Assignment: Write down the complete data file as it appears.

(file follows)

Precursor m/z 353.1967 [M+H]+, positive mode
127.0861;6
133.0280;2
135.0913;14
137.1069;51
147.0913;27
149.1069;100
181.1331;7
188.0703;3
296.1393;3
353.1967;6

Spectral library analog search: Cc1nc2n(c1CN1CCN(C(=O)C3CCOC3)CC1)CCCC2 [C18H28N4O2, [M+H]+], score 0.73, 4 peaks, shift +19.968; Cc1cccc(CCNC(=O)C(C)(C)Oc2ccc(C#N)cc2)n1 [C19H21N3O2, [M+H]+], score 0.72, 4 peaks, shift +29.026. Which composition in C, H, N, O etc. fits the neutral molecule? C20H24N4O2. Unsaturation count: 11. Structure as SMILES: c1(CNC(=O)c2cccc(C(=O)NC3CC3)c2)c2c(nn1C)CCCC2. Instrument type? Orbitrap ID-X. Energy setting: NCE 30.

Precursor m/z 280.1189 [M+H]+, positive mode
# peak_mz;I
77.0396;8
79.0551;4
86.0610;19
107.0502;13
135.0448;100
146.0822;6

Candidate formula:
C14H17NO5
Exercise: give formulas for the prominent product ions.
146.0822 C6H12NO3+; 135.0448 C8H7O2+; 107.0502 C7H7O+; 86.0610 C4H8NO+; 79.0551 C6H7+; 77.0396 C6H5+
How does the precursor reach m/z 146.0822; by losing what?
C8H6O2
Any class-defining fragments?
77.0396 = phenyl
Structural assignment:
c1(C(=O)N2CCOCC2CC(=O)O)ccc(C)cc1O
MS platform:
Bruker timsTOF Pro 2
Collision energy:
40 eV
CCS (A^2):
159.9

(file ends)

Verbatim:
Precursor m/z 353.1967 [M+H]+, positive mode
127.0861;6
133.0280;2
135.0913;14
137.1069;51
147.0913;27
149.1069;100
181.1331;7
188.0703;3
296.1393;3
353.1967;6

Spectral library analog search: Cc1nc2n(c1CN1CCN(C(=O)C3CCOC3)CC1)CCCC2 [C18H28N4O2, [M+H]+], score 0.73, 4 peaks, shift +19.968; Cc1cccc(CCNC(=O)C(C)(C)Oc2ccc(C#N)cc2)n1 [C19H21N3O2, [M+H]+], score 0.72, 4 peaks, shift +29.026. Which composition in C, H, N, O etc. fits the neutral molecule? C20H24N4O2. Unsaturation count: 11. Structure as SMILES: c1(CNC(=O)c2cccc(C(=O)NC3CC3)c2)c2c(nn1C)CCCC2. Instrument type? Orbitrap ID-X. Energy setting: NCE 30.

Precursor m/z 280.1189 [M+H]+, positive mode
# peak_mz;I
77.0396;8
79.0551;4
86.0610;19
107.0502;13
135.0448;100
146.0822;6

Candidate formula:
C14H17NO5
Exercise: give formulas for the prominent product ions.
146.0822 C6H12NO3+; 135.0448 C8H7O2+; 107.0502 C7H7O+; 86.0610 C4H8NO+; 79.0551 C6H7+; 77.0396 C6H5+
How does the precursor reach m/z 146.0822; by losing what?
C8H6O2
Any class-defining fragments?
77.0396 = phenyl
Structural assignment:
c1(C(=O)N2CCOCC2CC(=O)O)ccc(C)cc1O
MS platform:
Bruker timsTOF Pro 2
Collision energy:
40 eV
CCS (A^2):
159.9